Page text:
- 2 latest certified/local copies and 2 latest NSO copies of birth certificate to be corrected (That would be mine.)
- 2 latest certified copies of birth certificate/death certificate of mother. If certification of no record was issued please submit birth certificate or marriage contract of mother’s 2 brother or sister.
- 2 latest certified copies of marriage contract of parents. If certification of no record was issued please submit birth certificate or marriage contract of 2 brother or sister.
- 2 copies of baptismal certificate (I don’t know why they need this.)
- 2 copies of school record, Elementary, High School or College (form 137 or transcript of records)
- 2 certified copies of voter’s registration record/voters affidavit (COMELEC)
- 2 copies valid ID of the petitioner and the document owner and 1 copy of latest community tax certificate from the place of work or residence
- Other documents which the Office may consider relevant and necessary for the approval of the Petition. (GSIS/SSS records, Medical Records, Business Records, School Records, Insurance, Land Title, Bank Passbook)
NOTE: (This was on my set of instructions and requirements) All marriage contract, birth and death certificates to be submitted should be latest certified xerox copy when issued in Manila, if issued outside Manila, Security Paper from NSO. Steps to Follow:
- Submit all requirements for assessment and initial interview. Please bring all original documents and ID.
- Preparation of petition paper.
- Final Interview
- Pay at Taxpayer’s Lounge.
- Receiving and filing of petition paper and all documents.
I already had some of those documents, since they were also required by the church. Some of the others I thought I could easily acquire. I figured, I would spend a day gathering the documents, and I could come back the next day to file the petition. Well, you know how such assumptions fare. Suffice to say that the odyssey of compiling all the required documents was so arduous a journey that to write it all down now would simply take too much time and far, far too many words. There’s gonna be a part 3 to this series of travails, and it’s going to be bloody. All I will say now is that the worst part of the ordeal was that I was all alone when I started gathering and requesting the requirements at Manila City Hall that day, and the initial disappointment was so devastating that I burst into tears right in the middle of the LCRO while whining to Oneal over the phone. “How the hell do I know how to get to the hospital where I was born?” I bawled, not caring about the masses who walked past me as I hiccuped and sniffed in my distress.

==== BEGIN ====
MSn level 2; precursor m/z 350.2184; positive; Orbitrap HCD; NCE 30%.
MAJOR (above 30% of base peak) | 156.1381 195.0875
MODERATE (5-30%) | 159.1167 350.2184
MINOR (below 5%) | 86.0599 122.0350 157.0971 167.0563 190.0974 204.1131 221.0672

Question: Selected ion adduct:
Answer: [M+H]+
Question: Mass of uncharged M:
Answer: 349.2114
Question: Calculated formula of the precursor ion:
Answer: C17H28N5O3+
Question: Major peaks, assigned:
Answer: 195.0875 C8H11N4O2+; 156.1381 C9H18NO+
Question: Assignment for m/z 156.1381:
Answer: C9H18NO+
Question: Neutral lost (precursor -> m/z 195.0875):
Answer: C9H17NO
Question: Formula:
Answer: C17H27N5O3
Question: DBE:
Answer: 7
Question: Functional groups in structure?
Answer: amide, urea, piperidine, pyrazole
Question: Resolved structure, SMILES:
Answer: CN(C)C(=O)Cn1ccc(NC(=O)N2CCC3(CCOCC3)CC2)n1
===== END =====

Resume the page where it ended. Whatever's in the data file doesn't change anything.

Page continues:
The baptismal certificate: Oneal’s baptismal certificate seemed the least of our worries. The Jose in his name was just put there because in 1973, priests refused to baptize children unless they had Christian names. I suppose back then what counted as a Christian name only included English, Filipinized or Hispanicized names of saints. I think they’re less fussy about names now. Mount Carmel told us that we would have to go back to San Vicente de Paul and ask them how to correct or amend his baptismal certificate. So after my initial foray to Manila City Hall and a sad, lonely lunch (which I couldn’t even finish) at SM Manila, I ventured to the church to inquire about the process. It seems this is a common problem, because when I explained to the parish office what I needed, they gave me a small slip of paper with a short list of requirements: notarized letter of request, photocopy of the baptismal certificate, and a valid ID. Oneal would have to submit the request to the parish, and they would give him a letter which he would have to bring to the Office of the Chancery in Intramuros. They were the only ones authorized to make the correction on the baptismal certificate; I supposed they were the Church’s version of the LCRO. Next to my mountain of problems, this was quite a petite molehill. But with everything we needed to do, I found that I was just so tired and stressed that the mere thought of visiting another city hall, another government office, or another parish office made me dizzy. I found myself looking to the heavens and asking God, “Is this a sign? Are you telling us to stop? Don’t you want us to get married?” Calling me disheartened at this point would have been a gross understatement. But we trudged on. I even managed to make it to Karen’s condo that evening for a small geek dinner, but I was so exhausted that I fell asleep on the couch.’